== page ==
A diagnosis is difficult, especially in children, due to the difficulty in differentiating between actual laughing or crying, versus a seizure that involves laughing and crying. In pre-verbal infants, a diagnosis may be impossible. A long history must be taken with a description of all the signs leading to and during the seizure. The episodes can also be confused with behavioral and emotional disorders. Some doctors ask parents to videotape the children's outbursts. The tapes may be difficult to obtain, but can be very helpful in speeding up the difficult diagnosis process. Diagnosis is also complicated due to the many possible causes of the seizures. Imaging is always helpful in an attempt to diagnose seizures caused by hypothalamic hamartoma. If there is evidence of this, the diagnosis takes much less time.


Gelastic seizures are usually not responsive to pharmacotherapy. They can produce secondary seizure characteristics which may respond to medications or surgery. These options are not a guaranteed cure, and depend primarily on the individual patient's pathology.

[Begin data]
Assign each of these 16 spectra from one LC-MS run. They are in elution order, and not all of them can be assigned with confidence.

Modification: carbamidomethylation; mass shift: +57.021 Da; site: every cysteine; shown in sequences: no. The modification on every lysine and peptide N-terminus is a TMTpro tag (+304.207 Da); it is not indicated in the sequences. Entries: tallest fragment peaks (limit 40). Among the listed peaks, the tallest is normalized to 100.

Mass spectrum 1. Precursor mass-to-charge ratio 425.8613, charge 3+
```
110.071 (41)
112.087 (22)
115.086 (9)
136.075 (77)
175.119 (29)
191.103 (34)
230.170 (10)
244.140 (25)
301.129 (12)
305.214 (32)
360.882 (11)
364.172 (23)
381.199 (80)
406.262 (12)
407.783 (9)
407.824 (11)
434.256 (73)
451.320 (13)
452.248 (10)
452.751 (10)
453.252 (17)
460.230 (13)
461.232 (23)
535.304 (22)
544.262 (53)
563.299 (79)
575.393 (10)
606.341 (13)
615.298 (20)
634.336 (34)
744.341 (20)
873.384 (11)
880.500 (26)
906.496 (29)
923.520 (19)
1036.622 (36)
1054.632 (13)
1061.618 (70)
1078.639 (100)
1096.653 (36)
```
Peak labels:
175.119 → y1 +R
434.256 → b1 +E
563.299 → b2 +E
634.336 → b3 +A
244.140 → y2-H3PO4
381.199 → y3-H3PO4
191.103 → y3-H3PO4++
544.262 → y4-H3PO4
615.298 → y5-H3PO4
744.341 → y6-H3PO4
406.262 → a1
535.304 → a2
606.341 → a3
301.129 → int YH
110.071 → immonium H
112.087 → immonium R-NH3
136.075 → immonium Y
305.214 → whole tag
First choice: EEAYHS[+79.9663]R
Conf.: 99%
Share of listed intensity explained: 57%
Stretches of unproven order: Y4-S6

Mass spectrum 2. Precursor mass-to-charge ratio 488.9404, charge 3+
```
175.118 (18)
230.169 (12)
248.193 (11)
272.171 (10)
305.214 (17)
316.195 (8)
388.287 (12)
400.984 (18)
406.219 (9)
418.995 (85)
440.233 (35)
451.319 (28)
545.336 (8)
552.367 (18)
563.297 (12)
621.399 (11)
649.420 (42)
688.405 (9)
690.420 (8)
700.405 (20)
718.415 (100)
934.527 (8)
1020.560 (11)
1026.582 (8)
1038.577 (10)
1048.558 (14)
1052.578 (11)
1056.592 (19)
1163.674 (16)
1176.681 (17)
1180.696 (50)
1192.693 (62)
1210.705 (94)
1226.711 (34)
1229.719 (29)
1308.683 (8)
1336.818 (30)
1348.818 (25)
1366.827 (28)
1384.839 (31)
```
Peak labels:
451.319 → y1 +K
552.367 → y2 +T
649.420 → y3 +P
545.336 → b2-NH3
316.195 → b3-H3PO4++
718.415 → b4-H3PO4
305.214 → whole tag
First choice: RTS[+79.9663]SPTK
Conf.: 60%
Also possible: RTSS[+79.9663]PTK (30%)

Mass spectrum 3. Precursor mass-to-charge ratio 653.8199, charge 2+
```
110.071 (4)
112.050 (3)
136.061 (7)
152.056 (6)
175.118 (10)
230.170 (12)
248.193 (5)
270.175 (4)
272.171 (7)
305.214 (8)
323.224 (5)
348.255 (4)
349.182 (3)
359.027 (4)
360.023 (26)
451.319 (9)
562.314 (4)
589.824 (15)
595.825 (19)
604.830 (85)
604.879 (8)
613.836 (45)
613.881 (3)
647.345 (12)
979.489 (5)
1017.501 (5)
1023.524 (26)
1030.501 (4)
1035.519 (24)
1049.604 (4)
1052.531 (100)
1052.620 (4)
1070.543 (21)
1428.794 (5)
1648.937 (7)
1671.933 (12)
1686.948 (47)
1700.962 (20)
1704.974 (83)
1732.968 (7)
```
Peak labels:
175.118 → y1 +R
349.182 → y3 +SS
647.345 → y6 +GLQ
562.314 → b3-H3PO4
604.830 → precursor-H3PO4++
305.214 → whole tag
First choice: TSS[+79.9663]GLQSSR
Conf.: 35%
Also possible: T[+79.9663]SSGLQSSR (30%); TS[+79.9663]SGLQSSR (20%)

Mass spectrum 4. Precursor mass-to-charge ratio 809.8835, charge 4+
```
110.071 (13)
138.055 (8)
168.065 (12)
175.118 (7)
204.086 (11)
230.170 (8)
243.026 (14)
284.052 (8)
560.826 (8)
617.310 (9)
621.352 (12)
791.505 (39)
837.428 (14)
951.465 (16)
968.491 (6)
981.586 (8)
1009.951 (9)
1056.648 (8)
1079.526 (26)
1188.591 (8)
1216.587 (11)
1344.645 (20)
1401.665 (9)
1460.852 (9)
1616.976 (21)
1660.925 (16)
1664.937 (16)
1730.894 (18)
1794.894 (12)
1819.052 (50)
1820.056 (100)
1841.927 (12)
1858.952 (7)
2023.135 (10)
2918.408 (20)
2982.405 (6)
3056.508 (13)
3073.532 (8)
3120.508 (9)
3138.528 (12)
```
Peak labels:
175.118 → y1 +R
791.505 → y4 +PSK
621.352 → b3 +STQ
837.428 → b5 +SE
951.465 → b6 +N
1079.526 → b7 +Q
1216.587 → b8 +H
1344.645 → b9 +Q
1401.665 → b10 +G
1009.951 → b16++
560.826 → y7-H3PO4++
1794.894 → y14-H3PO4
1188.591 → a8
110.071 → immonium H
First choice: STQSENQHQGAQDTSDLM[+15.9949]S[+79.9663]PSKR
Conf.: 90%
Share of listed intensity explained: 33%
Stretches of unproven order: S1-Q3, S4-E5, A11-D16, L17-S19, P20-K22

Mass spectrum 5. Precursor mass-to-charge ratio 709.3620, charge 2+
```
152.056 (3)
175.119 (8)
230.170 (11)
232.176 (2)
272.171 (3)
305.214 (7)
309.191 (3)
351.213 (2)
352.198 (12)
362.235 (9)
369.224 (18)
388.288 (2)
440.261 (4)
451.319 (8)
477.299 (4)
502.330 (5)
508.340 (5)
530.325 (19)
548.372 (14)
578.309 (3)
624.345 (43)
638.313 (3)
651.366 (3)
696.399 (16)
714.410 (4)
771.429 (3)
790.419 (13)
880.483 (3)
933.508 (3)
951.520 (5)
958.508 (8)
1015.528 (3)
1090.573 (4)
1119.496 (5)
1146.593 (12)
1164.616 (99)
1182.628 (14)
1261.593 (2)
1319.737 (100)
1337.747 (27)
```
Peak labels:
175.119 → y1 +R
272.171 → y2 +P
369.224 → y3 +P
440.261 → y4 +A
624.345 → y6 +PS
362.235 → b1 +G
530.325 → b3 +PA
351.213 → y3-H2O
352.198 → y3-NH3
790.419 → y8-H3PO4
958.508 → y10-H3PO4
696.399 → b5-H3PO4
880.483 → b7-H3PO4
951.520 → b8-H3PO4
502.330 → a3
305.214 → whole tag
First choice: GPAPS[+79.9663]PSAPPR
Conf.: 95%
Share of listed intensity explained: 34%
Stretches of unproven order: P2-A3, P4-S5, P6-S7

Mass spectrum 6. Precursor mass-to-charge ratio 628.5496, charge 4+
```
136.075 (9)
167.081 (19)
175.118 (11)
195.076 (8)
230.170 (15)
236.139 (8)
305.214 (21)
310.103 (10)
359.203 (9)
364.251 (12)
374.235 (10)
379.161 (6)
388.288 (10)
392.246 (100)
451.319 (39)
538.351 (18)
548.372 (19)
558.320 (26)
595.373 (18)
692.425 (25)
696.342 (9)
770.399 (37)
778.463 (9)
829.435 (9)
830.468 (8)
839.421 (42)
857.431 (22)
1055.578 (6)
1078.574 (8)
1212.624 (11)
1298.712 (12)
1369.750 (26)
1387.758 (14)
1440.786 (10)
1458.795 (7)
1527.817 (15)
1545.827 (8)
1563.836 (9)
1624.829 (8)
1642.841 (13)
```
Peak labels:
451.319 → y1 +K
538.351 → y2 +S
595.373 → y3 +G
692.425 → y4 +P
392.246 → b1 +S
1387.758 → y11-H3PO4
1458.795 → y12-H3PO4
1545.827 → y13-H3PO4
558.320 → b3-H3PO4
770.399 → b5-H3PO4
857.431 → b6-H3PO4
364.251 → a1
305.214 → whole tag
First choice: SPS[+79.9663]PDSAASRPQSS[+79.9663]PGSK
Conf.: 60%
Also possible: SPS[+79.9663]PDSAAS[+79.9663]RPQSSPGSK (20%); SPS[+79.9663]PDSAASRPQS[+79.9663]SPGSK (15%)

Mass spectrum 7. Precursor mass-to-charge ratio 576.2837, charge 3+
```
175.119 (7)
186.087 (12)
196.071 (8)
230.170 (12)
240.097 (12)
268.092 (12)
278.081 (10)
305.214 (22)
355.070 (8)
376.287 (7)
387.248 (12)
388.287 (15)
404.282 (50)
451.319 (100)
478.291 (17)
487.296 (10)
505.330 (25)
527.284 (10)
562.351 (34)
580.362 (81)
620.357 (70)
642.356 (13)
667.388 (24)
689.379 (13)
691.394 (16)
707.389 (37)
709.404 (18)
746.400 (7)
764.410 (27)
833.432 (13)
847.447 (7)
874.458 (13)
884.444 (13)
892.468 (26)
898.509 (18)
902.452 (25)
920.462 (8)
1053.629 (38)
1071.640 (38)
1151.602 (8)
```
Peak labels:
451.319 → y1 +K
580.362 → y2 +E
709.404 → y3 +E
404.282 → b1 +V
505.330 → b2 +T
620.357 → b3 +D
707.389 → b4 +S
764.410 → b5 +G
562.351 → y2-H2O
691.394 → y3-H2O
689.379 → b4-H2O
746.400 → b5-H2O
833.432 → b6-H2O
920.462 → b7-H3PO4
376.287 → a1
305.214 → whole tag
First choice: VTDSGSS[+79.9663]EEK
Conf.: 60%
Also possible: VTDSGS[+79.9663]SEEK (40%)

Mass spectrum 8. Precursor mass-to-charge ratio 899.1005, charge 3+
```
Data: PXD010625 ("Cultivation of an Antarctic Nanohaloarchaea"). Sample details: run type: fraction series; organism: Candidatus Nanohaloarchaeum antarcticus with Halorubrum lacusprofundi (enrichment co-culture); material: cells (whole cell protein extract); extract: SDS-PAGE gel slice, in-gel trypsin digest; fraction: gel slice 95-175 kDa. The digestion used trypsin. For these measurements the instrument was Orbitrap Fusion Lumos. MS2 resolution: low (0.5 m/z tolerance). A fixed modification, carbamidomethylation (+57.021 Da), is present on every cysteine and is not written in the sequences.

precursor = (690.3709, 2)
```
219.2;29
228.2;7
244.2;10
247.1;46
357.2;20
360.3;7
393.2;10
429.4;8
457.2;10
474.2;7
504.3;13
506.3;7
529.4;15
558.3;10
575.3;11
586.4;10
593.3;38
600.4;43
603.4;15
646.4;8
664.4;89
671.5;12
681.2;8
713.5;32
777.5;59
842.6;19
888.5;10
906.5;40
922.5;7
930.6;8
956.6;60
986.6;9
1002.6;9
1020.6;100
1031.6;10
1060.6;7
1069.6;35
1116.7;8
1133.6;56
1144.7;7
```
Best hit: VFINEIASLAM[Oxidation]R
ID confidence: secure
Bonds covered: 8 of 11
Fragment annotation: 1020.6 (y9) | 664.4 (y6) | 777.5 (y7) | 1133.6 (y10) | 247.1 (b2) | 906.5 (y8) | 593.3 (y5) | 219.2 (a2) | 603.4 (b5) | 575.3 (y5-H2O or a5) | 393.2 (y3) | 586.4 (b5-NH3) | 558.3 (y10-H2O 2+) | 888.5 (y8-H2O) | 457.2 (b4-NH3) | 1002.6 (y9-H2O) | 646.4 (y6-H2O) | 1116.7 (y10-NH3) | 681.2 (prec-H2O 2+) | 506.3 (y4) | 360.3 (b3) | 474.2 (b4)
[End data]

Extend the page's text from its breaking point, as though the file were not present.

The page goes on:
The treatment depends on the cause of the seizures. If the seizures are caused by a tumor, surgical removal can be attempted. However, surgical removal is not always an immediate cure, and there can be complications. Complications can include cerebral infarcts, and cognitive deterioration. Hormonal treatment can be attempted to help individuals with precocious puberty. Anti-epileptic drugs could be an option as well depending on the patient's criteria. These drugs could include carbamazepine, clobazam, lamotrigine, levetiracetam, oxcarbazepine and topiramate. However, usually none of these medications are capable of stopping the seizures from occurring, and like any medication, there may be undesirable side effects. There is also a specialized form of radiotherapy that may be an option depending on the tumor type and location. Once again, there are very few areas in the world that offer this treatment. Gamma knife radiosurgery can be the treatment of choice when it comes to hypothalamic hamartomas. It is a low risk option due to its lower frequency of neurological deficits. It is recommended for patients with tumors that don't come into contact with the optic chiasm.